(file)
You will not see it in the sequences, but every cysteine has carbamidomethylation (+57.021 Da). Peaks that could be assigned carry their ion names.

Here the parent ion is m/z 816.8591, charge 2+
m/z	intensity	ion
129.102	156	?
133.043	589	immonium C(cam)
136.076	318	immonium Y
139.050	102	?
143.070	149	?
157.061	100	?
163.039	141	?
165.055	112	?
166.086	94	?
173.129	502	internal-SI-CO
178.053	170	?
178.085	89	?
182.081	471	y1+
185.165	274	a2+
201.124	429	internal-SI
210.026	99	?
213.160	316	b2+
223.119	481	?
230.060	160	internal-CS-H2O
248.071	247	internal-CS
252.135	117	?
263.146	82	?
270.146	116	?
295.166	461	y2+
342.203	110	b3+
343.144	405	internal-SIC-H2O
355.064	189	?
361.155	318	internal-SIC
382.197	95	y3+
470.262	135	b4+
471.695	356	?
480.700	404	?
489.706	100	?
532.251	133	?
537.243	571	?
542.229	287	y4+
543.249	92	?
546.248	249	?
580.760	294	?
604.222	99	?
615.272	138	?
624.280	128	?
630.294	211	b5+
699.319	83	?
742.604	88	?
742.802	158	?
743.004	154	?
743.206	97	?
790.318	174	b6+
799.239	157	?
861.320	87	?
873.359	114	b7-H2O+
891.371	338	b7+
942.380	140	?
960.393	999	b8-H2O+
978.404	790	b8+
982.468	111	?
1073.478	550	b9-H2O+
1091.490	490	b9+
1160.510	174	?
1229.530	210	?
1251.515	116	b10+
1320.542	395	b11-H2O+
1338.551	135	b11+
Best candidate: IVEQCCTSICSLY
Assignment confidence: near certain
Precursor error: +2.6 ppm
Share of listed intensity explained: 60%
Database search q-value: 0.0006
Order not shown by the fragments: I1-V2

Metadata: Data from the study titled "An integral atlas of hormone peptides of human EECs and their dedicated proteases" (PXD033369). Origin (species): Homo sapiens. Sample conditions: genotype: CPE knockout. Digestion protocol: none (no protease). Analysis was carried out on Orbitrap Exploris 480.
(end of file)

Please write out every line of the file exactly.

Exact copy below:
You will not see it in the sequences, but every cysteine has carbamidomethylation (+57.021 Da). Peaks that could be assigned carry their ion names.

Here the parent ion is m/z 816.8591, charge 2+
m/z	intensity	ion
129.102	156	?
133.043	589	immonium C(cam)
136.076	318	immonium Y
139.050	102	?
143.070	149	?
157.061	100	?
163.039	141	?
165.055	112	?
166.086	94	?
173.129	502	internal-SI-CO
178.053	170	?
178.085	89	?
182.081	471	y1+
185.165	274	a2+
201.124	429	internal-SI
210.026	99	?
213.160	316	b2+
223.119	481	?
230.060	160	internal-CS-H2O
248.071	247	internal-CS
252.135	117	?
263.146	82	?
270.146	116	?
295.166	461	y2+
342.203	110	b3+
343.144	405	internal-SIC-H2O
355.064	189	?
361.155	318	internal-SIC
382.197	95	y3+
470.262	135	b4+
471.695	356	?
480.700	404	?
489.706	100	?
532.251	133	?
537.243	571	?
542.229	287	y4+
543.249	92	?
546.248	249	?
580.760	294	?
604.222	99	?
615.272	138	?
624.280	128	?
630.294	211	b5+
699.319	83	?
742.604	88	?
742.802	158	?
743.004	154	?
743.206	97	?
790.318	174	b6+
799.239	157	?
861.320	87	?
873.359	114	b7-H2O+
891.371	338	b7+
942.380	140	?
960.393	999	b8-H2O+
978.404	790	b8+
982.468	111	?
1073.478	550	b9-H2O+
1091.490	490	b9+
1160.510	174	?
1229.530	210	?
1251.515	116	b10+
1320.542	395	b11-H2O+
1338.551	135	b11+
Best candidate: IVEQCCTSICSLY
Assignment confidence: near certain
Precursor error: +2.6 ppm
Share of listed intensity explained: 60%
Database search q-value: 0.0006
Order not shown by the fragments: I1-V2

Metadata: Data from the study titled "An integral atlas of hormone peptides of human EECs and their dedicated proteases" (PXD033369). Origin (species): Homo sapiens. Sample conditions: genotype: CPE knockout. Digestion protocol: none (no protease). Analysis was carried out on Orbitrap Exploris 480.